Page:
Tuesday, March 23, 2010

Hell, No-Ha: Hammerheads and whitetip sharks suffer at hands of CITES delegates

Despite clear support from speakers on the floor here at CITES CoP15 in Doha, trade protection for hammerhead sharks was narrowly defeated (75 in favour, 45 against, 14 abstentions - just 5 votes shy of a 2/3rds majority!). Unbelievable. Let's remember that these amazingly distinctive and beautiful sharks are killed the world over to supply global - ie Chinese - demand for shark fin soup. They do not fall under the purview of any Regional Fishery Management Organization (RFMO). Hammerhead fins are some of the most valuable fins found on the global market - and according to the Pew Environment Group, comprise about 6% of the fins entering the HK market. Scientists have extrapolated from this data that 1.3 to 2.7 million hammerheads are killed for the fin trade. EVERY YEAR. No wonder Glenn Sant from TRAFFIC is calling this decision a "conservation catastrophe."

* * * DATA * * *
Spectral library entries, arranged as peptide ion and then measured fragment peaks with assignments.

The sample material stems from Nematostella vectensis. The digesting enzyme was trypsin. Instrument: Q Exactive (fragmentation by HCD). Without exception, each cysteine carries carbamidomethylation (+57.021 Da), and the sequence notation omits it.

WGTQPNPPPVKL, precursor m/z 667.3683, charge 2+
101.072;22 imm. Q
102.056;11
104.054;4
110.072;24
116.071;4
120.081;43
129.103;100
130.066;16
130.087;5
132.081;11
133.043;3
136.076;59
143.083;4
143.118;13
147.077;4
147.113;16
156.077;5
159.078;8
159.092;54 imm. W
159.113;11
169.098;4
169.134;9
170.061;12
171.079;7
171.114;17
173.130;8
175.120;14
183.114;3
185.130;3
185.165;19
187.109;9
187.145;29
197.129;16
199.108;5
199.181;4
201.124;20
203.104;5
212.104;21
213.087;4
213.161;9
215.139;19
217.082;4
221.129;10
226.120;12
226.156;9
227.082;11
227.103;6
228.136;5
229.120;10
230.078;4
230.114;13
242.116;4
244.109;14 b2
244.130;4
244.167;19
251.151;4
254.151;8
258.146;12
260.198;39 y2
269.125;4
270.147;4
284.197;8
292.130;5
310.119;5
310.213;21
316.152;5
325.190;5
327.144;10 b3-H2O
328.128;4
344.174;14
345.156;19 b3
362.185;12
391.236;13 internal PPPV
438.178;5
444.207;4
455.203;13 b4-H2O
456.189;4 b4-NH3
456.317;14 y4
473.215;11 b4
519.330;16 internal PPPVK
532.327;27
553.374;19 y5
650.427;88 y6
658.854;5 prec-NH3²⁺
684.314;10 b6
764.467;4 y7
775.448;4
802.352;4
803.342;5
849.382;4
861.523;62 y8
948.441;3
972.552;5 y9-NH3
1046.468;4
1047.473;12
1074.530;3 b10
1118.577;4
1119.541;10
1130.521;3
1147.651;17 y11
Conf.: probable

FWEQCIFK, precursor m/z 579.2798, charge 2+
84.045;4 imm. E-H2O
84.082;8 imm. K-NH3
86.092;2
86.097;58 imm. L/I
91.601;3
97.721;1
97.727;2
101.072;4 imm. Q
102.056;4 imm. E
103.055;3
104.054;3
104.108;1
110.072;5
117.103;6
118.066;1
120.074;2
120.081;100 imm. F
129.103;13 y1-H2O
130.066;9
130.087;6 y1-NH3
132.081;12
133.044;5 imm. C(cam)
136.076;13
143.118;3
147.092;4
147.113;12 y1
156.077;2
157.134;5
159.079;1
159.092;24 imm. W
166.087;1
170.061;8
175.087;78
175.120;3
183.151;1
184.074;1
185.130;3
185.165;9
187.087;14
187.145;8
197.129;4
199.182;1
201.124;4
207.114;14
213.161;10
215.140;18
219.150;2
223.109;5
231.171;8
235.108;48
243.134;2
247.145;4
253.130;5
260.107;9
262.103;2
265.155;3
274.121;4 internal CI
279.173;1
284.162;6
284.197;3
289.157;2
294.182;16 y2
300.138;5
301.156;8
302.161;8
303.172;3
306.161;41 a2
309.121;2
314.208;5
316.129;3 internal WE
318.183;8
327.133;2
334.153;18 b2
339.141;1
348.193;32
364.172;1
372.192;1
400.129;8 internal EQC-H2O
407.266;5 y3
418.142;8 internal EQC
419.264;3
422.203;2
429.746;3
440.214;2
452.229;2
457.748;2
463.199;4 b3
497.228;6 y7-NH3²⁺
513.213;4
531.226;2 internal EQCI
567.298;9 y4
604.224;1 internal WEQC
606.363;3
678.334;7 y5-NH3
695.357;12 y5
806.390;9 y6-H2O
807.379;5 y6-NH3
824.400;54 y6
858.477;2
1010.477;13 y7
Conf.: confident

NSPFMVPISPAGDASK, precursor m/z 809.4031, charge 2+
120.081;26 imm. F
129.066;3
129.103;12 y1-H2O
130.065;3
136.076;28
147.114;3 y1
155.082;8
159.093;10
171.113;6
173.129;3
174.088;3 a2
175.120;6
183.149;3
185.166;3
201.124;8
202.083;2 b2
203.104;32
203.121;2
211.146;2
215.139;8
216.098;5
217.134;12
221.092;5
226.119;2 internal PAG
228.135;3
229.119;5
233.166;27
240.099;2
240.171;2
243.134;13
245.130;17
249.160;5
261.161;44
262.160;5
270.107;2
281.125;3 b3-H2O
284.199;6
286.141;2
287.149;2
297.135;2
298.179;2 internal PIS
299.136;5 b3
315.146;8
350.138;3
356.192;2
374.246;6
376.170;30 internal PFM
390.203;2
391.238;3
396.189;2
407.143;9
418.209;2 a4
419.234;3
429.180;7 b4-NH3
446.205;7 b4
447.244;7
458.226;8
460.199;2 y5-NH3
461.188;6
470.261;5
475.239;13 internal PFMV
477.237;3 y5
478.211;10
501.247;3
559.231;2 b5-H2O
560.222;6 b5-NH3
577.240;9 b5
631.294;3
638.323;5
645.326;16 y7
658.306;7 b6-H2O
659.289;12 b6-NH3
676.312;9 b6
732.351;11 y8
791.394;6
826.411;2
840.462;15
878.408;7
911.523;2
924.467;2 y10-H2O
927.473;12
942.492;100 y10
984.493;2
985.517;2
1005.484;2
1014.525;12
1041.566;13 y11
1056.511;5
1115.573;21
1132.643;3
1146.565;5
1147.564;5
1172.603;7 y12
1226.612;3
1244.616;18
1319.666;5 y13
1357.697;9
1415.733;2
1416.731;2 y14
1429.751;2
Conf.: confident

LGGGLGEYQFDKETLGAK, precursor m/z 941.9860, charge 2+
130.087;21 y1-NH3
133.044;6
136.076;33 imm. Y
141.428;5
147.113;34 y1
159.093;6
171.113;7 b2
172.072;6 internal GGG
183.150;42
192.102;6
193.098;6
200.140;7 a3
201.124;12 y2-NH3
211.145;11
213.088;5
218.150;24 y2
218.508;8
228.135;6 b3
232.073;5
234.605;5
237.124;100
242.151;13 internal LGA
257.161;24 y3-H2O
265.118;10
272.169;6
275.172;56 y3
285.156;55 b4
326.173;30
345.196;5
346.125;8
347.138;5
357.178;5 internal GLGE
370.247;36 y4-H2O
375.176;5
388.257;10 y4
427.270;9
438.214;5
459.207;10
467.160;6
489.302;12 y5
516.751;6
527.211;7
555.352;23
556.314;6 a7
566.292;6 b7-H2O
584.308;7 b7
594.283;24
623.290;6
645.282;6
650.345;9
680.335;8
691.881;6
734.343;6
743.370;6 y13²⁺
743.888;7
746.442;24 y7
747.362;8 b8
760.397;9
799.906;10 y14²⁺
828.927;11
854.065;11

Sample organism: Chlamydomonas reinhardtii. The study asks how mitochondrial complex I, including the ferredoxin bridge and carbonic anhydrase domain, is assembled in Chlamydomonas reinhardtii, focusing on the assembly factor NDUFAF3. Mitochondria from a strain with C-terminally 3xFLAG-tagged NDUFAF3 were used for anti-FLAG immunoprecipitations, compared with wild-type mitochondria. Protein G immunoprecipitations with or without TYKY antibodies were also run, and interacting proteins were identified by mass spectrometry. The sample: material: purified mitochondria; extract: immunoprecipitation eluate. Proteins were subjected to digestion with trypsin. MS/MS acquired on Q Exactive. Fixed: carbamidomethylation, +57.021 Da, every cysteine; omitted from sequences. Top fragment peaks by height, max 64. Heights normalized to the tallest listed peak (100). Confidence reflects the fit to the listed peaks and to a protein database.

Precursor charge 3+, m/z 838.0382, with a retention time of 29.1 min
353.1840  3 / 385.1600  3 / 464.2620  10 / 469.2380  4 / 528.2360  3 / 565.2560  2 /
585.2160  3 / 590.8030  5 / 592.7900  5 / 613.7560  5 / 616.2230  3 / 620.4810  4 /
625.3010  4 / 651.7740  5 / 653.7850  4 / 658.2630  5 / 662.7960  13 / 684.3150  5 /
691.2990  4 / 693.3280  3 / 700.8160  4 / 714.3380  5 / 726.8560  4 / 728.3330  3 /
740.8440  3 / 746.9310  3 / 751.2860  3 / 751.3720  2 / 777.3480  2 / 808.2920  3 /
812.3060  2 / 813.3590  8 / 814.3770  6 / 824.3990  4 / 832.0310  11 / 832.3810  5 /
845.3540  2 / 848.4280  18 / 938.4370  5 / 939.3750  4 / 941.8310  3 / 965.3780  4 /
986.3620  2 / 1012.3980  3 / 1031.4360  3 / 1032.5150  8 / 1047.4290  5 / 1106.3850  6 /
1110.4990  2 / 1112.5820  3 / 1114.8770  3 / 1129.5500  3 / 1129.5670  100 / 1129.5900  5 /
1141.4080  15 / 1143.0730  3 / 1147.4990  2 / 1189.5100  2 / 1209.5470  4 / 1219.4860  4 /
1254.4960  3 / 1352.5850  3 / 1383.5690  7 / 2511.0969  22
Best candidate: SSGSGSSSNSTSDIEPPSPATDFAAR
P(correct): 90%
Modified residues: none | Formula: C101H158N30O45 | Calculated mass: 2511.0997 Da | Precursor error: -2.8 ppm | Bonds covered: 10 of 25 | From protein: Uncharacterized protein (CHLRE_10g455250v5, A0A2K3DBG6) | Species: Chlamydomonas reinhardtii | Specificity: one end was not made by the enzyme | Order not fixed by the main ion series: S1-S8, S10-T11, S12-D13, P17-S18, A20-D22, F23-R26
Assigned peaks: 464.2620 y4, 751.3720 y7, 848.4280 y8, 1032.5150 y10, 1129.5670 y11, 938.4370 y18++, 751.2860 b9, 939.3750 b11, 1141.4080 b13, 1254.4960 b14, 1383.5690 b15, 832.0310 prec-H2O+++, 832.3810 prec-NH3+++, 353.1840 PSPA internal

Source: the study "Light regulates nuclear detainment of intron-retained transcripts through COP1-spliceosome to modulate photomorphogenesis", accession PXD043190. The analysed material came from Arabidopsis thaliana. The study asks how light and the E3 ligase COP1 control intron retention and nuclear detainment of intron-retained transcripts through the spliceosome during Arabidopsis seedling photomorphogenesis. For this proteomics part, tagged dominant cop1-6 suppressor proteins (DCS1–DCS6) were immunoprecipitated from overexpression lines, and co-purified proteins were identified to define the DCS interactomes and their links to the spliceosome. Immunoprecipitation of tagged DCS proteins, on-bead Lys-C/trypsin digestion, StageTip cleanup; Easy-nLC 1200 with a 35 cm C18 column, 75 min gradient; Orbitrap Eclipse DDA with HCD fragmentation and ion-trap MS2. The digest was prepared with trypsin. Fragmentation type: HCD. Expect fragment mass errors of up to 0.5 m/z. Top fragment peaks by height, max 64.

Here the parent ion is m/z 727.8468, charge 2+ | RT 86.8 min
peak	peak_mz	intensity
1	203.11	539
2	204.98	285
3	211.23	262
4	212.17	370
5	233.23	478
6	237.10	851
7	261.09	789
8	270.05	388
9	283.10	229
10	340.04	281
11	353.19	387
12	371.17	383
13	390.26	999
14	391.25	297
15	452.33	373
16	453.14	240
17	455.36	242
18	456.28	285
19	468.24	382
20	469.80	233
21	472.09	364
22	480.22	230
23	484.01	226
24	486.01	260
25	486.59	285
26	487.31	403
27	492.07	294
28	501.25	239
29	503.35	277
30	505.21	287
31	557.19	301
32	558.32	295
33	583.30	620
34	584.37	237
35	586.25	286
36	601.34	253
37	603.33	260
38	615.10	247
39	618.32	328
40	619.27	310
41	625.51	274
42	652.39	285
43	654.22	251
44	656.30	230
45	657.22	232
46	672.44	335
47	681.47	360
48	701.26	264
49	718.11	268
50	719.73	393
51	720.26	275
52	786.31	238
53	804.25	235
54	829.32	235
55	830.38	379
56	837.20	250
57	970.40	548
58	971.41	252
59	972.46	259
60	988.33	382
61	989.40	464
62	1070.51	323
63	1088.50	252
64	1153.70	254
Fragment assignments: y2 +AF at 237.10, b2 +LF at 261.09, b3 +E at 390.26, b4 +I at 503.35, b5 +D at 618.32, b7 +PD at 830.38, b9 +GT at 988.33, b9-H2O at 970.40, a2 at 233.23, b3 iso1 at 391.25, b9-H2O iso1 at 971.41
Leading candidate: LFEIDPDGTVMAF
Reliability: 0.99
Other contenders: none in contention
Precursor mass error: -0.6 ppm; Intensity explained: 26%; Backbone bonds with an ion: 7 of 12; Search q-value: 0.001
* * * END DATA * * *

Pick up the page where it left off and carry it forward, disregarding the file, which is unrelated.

ICCAT, an RFMO that is supposed enforce measures for the conservation of sharks, while they target other species, said on the floor that "they have not adopted any specific conservation measures for hammerheads." Thanks for that clarification, ICCAT. We figured as much, given the poor state of these species. Time and again, opposing countries are playing the 'RFMO vs. CITES' card. CITES and other management bodies are not mutually exclusive. They are complementary.

Time and again, for red and pink corals and now for sharks (both proposed for Appendix II, meaning trade is ALLOWED but must be proven SUSTAINABLE. Sorry for the CAPS but I figure that if I keep writing it, people will actually start to understand it), countries are talking about the effect that a listing would have on local communities. By effects, I hope they mean ensuring livelihoods and sustainable management, like New Zealand pointed out in their absolutely cracking intervention. Sadly, they do not. Despite the fact that the majority of CITES listed species fall under Appendix II (meaning that every day, countries trade in App II species and address any implementation concerns), when it comes to marine species, opposing countries evoke the 'App II = a trade ban' card.

Finally, it wouldn't be a marine species proposal up for consideration without some input from the Libyan delegate. Today's offering: 'God only fears scholars.'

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